Angelo Scola has been here before.
In 2005, the Italian cardinal, then the patriarch of Venice, one of the Roman Catholic Church’s more prolific pope-producing cities, appeared on many shortlists to succeed Pope John Paul II. The job, of course, went to Scola’s good friend, theological mentor and career patron, Joseph Ratzinger, who took the name Benedict XVI. As the new pope began his reign, papal pundits determined that Scola, then 65, had perhaps been too young .
He no longer has that problem.
In the months, weeks and days leading up to the conclave that will choose the 266th pope, Scola, 71, has emerged as a front-runner. His Sunday Mass at his titular church in Rome drew a large crowd to see the son of a socialist Milan truck driver and a practicing Catholic housewife, who grew up in a small apartment in Malgrate, a little town near Lake Como, which he once swam across in the middle of winter. (His younger brother became mayor but later died in a traffic accident.)
A conservative theologian, Scola once edited the magazine that offered a conservative interpretation on the reforms of the Second Vatican Council and was co-founded by a young Ratzinger. He went on to run a major pontifical university and is unerringly orthodox and conservative on social issues. In 1997, for example, he told reporters that “the church does not have the power to modify the practice, uninterrupted for 2,000 years, of calling only men” to the priesthood.
But Scola has also spearheaded dialogue efforts with the Muslim world and, since June 2011, has been the archbishop of Milan, the most prestigious and complicated diocese in Italy.
It is that strong pastoral experience, including a decade in Venice, that has attracted many cardinals looking to dislodge the stranglehold on power held by the cardinals in the Roman Curia, the bureaucracy that runs the Catholic Church. And who better to replace the Italian insiders than an Italian outsider?
But Scola’s candidacy, to the extent it can be called that, goes beyond political calibration. A polyglot fluent in French, English and Spanish, he is familiar with the modern media. For decades now, he has been a star in the church, an intellectual heavyweight with a perhaps obscure writing style but light pastoral touch.
His early connection to Ratzinger’s theological journal, Communio, was profound, as was his membership in the lay group, Communion and Liberation. It was through that group that he reportedly met and tutored Silvio Berlusconi, then a real estate magnate and later a scandal-tainted prime minister, on ethics in the 1970s, though it appeared not everything stuck. But as Scola has ascended the ranks of the church, the politically ambitious order’s orbit also expanded, and he recently distanced himself from the group after it became associated with Italian political scandals.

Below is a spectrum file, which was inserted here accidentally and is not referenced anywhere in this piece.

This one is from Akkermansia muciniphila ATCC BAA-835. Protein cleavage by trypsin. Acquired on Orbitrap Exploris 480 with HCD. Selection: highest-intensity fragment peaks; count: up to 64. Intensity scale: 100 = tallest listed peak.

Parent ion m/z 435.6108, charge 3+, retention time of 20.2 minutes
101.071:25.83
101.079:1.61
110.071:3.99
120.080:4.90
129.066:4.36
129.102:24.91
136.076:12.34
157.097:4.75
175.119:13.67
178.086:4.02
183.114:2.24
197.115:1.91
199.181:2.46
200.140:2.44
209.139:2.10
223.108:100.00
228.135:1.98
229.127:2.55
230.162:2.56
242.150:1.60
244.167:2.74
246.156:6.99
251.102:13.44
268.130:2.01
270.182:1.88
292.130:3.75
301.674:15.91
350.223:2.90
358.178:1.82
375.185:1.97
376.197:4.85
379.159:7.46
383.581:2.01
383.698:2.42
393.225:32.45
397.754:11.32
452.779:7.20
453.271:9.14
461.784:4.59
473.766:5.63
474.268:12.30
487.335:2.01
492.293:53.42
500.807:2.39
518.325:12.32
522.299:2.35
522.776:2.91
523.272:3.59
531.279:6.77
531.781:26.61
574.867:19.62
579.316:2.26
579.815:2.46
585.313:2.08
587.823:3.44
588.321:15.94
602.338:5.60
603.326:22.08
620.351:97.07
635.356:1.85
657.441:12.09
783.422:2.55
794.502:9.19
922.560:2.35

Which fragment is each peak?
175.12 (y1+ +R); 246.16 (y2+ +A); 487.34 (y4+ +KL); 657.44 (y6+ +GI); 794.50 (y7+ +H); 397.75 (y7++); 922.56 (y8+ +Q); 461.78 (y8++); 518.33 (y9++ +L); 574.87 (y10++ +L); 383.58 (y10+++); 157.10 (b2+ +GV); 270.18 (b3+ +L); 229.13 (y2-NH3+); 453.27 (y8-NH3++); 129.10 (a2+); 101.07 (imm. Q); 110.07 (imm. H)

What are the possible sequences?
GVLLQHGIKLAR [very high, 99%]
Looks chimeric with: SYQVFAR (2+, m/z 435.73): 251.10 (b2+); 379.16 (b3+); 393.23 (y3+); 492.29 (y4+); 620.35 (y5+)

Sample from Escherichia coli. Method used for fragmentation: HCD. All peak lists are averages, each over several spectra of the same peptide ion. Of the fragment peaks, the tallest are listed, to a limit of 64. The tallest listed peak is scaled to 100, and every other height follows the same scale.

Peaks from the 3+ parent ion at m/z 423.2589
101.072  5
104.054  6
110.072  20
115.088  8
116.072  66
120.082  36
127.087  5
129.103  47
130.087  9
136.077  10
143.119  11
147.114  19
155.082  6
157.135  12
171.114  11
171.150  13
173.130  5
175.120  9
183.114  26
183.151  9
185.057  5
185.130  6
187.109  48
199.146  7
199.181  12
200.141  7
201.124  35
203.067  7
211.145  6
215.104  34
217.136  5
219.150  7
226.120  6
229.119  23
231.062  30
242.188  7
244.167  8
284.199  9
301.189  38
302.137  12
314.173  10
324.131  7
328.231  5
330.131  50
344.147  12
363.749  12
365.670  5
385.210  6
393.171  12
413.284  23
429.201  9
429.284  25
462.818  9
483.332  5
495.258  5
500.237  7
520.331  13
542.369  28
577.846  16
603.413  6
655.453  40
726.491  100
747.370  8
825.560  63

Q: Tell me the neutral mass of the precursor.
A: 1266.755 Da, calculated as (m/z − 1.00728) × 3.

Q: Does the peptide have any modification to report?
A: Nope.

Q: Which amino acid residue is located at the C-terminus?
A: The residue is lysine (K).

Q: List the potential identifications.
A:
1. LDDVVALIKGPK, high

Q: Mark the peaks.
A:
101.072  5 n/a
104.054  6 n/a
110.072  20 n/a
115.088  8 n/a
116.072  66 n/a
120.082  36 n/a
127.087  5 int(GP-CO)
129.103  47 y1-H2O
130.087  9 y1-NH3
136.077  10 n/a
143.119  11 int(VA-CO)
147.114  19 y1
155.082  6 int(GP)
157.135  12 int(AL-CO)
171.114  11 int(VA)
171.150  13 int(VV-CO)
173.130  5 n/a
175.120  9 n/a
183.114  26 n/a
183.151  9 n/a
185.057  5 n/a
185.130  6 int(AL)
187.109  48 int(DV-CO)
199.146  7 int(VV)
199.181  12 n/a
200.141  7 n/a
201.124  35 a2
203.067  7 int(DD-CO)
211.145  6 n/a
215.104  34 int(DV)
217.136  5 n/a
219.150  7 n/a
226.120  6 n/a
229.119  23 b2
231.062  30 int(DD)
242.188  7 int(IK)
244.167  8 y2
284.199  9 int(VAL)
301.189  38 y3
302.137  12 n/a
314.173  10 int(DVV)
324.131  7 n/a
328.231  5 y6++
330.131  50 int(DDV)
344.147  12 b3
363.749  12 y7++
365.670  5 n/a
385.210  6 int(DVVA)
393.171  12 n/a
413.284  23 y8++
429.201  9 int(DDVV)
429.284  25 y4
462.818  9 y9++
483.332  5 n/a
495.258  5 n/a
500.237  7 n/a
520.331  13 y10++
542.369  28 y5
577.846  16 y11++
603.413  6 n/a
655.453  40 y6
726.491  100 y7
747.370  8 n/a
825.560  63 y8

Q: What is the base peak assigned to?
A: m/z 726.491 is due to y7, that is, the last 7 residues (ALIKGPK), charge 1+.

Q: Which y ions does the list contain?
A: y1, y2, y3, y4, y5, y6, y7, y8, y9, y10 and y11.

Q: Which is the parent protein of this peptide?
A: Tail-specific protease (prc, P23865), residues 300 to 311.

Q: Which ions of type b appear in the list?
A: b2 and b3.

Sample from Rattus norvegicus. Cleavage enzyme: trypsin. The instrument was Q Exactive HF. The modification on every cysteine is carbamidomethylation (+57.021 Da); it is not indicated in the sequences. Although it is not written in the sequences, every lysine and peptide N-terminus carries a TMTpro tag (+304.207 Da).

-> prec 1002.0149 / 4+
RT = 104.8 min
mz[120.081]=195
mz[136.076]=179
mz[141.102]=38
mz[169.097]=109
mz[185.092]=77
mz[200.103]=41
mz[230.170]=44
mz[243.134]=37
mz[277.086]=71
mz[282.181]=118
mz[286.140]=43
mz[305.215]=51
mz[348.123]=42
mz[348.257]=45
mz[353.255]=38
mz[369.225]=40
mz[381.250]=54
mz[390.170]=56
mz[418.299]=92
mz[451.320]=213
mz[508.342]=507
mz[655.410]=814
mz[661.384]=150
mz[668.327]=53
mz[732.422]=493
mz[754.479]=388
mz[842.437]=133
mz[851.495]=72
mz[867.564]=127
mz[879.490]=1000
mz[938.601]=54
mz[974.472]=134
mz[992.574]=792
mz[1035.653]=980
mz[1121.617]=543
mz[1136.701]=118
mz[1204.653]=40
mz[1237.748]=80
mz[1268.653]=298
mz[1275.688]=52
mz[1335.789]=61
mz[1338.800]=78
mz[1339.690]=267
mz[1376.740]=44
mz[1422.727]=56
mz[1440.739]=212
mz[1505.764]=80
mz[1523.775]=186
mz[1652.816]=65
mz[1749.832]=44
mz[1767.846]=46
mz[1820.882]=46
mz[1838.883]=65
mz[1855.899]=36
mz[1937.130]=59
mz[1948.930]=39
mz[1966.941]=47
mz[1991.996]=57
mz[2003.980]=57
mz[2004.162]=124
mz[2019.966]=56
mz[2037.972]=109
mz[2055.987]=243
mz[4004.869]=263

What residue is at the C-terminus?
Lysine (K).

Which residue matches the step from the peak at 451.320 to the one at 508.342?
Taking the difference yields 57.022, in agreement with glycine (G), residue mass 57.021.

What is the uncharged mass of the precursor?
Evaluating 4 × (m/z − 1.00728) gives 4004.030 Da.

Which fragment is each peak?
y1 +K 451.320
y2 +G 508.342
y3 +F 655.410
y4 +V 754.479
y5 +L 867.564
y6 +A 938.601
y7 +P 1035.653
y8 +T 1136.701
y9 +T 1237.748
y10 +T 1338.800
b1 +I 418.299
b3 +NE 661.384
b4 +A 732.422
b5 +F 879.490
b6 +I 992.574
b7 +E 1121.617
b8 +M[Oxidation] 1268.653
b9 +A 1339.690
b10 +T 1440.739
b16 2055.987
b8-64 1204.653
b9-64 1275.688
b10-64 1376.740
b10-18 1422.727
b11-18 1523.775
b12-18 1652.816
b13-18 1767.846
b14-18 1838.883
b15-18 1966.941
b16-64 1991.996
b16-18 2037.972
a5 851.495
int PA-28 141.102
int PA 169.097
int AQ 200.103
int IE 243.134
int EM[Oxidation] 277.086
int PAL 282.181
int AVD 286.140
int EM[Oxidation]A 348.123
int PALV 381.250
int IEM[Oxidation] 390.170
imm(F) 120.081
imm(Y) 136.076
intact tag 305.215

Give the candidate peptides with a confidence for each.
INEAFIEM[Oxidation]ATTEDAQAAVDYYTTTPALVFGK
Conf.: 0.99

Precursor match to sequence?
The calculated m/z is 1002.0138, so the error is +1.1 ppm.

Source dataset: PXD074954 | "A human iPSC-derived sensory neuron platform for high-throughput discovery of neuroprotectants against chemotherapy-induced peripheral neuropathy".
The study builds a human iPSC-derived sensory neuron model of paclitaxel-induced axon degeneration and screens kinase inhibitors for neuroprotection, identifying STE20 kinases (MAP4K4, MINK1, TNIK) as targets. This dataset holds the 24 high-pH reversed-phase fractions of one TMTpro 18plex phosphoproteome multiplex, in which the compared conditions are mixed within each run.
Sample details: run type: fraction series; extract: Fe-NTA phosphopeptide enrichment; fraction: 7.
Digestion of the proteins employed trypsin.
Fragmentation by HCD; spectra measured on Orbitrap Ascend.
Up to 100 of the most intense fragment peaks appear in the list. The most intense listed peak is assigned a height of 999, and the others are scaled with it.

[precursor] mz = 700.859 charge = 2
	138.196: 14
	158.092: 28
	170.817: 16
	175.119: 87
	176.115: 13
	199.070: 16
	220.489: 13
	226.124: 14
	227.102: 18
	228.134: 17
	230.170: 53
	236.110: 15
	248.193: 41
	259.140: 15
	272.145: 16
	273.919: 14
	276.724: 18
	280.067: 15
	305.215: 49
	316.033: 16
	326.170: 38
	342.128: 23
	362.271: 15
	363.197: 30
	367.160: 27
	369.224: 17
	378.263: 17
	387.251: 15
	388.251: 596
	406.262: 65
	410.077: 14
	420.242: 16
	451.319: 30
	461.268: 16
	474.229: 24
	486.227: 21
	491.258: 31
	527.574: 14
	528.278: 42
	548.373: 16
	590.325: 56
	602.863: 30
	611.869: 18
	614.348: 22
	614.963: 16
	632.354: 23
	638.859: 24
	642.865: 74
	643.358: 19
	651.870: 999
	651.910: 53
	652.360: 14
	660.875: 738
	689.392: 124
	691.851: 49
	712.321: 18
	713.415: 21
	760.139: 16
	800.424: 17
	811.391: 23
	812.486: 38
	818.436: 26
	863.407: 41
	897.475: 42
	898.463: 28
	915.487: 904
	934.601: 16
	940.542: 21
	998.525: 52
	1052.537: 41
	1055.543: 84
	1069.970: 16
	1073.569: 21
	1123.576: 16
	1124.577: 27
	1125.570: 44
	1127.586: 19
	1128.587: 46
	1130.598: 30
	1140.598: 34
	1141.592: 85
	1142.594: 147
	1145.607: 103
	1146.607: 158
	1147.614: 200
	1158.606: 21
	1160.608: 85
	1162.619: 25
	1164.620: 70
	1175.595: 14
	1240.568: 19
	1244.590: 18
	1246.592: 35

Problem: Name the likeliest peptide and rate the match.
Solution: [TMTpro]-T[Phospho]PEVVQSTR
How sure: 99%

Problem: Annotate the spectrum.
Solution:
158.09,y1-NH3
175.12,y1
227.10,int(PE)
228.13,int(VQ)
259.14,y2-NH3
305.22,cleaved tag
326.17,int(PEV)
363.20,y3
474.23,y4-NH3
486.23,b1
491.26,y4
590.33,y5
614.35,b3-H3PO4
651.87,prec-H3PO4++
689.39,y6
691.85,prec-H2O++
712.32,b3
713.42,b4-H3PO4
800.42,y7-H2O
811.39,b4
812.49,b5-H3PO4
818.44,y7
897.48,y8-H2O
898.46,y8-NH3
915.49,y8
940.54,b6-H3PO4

Theologically, Scola represents continuity with the popes of the last 34 years. Nationally, his elevation would resume the lineage of Italian popes, who ruled for more than 450 uninterrupted years before John Paul II and Benedict XVI. But Scola has said that is not important to him.
“Moreover, as the election of the last two popes clearly showed, there no longer exists the problem of the automatic choice of an Italian pope,” he told the magazine, Inside the Vatican, in 2011.
It may not be automatic, but Scola makes it an eminently plausible possibility.
Fleshy faced, with white hair and wire-framed glasses, Scola is an advocate for social justice and the poor and a critic of secularism and consumerism.
“The lifestyle of the West tends toward the obscene,” he once told the Italian newsweekly Panorama. He recently talked to students about faith by making comparisons to Jack Kerouac’s, “On the Road.” (The church thinks in centuries.)
The Italian has spoken of the African, Asian and Latin American churches as “beacons of hope,” and he has used his Oasis program to advocate for greater inter-religious dialogue, especially with Islam, as well as to meet many Eastern cardinal electors. But in the 2011 interview with Inside the Vatican, he asserted: “An effective dialogue requires that I engage my faith in a dynamic way. It implies an identity.”
Scola’s identity is now as the safe pick. He offers theological continuity with Benedict, but his pastoral experience and distance from Rome also make him attractive to the reformist, or outsider, wing that has been horrified by mismanagement in the Curia. Many Vatican officials believe that only an Italian, steeped in the ways of Italian politics, could navigate and reform the church government.